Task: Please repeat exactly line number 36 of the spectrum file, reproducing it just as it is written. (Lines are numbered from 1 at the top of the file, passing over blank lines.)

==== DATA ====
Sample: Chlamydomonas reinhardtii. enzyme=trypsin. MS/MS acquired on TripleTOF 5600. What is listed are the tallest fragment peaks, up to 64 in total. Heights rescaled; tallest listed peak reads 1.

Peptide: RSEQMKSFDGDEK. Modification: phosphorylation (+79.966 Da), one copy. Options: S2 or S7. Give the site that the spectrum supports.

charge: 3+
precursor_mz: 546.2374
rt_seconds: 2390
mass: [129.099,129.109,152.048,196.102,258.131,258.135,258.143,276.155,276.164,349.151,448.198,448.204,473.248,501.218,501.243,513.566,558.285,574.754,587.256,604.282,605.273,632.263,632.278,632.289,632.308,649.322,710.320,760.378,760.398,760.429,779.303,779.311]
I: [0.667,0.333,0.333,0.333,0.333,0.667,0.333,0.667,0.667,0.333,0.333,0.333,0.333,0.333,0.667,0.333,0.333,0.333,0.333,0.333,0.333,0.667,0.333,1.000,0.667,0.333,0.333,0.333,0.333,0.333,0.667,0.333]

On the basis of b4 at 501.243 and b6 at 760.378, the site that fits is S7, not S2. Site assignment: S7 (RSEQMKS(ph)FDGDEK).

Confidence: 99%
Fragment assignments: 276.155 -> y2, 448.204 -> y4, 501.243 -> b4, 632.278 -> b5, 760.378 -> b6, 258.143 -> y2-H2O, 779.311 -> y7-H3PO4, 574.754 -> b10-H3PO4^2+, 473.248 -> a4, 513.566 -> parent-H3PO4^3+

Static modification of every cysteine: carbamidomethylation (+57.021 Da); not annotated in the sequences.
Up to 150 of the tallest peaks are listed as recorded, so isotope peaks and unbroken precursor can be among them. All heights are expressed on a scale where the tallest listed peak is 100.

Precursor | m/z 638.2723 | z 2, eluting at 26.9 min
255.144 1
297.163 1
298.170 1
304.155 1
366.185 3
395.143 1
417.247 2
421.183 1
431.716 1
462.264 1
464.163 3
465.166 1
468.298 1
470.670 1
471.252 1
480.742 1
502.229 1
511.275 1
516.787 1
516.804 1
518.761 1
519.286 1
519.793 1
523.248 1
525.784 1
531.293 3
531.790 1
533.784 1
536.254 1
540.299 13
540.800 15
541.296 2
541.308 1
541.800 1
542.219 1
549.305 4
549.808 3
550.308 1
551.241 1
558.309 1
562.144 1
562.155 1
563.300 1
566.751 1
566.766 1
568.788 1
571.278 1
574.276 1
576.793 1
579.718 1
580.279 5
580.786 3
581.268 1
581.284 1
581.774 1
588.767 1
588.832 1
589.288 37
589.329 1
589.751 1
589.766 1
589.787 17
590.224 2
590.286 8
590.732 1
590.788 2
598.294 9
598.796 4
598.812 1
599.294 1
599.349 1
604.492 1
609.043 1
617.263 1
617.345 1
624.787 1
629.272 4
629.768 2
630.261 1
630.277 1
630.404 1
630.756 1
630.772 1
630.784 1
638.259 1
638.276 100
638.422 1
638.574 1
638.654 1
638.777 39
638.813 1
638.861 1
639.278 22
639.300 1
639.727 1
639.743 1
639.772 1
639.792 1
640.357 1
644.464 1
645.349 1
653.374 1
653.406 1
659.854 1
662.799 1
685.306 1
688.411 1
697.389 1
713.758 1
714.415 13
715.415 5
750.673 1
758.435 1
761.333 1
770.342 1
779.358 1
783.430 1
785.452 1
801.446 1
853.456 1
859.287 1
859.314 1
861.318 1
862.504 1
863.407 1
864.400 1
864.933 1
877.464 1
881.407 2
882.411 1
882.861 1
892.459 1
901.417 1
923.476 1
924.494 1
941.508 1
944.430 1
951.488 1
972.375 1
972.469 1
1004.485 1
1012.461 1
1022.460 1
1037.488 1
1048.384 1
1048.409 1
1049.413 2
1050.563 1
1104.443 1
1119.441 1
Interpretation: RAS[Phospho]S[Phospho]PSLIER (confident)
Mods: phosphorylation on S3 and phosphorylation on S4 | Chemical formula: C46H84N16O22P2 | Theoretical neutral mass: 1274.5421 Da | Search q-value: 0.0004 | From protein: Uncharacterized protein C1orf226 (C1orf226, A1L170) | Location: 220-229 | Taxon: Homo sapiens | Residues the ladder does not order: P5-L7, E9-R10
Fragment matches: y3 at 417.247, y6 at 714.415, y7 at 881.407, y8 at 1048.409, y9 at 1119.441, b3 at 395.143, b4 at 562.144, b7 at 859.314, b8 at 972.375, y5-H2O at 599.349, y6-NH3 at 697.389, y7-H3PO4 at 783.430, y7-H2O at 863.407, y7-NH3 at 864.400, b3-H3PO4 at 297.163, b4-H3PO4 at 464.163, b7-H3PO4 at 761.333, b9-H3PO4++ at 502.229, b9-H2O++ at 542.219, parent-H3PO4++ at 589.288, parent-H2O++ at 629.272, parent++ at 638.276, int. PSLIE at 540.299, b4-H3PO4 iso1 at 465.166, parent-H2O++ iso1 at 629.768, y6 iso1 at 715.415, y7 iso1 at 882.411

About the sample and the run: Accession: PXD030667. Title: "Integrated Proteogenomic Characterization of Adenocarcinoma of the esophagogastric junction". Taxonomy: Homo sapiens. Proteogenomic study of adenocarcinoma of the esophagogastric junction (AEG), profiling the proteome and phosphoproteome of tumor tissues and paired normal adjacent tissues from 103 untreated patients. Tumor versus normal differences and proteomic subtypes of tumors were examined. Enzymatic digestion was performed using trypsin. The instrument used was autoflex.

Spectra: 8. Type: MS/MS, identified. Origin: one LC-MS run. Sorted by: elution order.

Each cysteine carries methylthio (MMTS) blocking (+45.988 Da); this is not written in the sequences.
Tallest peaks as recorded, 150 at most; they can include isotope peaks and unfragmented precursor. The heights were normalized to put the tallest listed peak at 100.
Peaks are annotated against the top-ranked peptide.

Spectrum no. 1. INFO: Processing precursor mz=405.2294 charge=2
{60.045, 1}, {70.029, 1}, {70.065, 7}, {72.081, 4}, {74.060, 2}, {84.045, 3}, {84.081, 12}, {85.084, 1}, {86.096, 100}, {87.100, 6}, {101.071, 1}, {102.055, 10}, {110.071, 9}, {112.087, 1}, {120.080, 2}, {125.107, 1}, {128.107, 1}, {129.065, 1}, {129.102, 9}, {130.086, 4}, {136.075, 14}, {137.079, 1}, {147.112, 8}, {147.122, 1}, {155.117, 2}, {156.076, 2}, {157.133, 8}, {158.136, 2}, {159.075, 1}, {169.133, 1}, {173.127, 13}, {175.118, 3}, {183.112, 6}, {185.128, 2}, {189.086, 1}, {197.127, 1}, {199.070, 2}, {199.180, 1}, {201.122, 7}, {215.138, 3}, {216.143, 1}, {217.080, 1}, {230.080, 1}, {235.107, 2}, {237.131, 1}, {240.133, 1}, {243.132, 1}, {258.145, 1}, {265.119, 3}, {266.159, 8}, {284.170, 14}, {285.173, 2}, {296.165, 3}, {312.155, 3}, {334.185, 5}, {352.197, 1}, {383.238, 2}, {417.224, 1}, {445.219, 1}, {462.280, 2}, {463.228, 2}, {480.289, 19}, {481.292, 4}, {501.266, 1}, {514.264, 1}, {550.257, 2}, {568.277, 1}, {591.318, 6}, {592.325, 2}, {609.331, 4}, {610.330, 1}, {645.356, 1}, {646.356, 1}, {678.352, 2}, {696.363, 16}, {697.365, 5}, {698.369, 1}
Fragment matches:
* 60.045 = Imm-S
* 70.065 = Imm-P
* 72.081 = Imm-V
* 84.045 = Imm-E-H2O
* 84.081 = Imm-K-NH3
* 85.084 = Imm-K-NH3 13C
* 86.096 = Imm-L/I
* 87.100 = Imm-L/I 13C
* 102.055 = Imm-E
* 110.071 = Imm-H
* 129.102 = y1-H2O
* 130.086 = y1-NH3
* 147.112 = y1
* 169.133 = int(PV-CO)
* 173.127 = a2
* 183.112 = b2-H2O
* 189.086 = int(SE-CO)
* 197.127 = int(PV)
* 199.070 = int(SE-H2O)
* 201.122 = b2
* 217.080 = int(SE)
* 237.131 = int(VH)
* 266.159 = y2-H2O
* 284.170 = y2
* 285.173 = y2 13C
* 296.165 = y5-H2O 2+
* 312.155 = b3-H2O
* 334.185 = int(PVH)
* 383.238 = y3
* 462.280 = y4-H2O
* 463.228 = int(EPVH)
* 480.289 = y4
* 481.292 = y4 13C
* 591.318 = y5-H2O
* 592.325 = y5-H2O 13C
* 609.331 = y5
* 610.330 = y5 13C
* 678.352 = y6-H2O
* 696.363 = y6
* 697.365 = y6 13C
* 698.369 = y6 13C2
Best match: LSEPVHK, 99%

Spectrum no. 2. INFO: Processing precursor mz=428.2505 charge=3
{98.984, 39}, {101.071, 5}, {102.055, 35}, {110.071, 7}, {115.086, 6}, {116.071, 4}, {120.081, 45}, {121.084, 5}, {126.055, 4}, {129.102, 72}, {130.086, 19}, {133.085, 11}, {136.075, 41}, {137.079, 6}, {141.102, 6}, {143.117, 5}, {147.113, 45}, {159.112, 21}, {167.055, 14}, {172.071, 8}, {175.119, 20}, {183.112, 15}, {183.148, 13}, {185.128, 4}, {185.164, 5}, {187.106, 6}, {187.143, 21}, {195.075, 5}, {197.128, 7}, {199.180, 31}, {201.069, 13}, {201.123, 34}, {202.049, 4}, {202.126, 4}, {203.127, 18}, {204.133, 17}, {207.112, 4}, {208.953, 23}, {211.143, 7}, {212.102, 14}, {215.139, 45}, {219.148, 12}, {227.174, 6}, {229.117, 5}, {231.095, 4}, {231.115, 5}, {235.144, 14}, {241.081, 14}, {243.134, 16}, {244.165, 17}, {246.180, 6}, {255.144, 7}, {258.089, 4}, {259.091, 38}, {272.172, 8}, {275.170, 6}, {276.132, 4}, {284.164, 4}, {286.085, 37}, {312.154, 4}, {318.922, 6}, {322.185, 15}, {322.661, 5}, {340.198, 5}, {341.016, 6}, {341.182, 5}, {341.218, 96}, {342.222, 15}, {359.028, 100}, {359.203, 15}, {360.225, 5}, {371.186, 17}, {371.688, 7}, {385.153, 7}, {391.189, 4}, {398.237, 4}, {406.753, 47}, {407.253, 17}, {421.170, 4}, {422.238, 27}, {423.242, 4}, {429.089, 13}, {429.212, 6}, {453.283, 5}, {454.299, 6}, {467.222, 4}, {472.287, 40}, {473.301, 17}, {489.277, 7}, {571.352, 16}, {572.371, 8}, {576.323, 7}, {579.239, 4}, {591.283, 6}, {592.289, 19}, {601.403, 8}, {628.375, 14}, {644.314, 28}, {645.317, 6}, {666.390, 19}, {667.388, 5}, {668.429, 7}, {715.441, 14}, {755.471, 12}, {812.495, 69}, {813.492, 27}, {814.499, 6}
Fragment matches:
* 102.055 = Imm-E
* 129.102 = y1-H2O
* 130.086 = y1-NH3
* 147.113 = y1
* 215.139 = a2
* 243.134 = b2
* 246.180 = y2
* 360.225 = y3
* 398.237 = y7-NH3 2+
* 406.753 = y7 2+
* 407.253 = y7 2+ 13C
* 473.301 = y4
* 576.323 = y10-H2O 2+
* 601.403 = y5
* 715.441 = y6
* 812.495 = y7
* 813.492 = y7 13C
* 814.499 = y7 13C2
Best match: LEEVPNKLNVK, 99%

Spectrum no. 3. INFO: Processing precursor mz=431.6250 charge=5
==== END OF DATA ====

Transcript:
519.793 1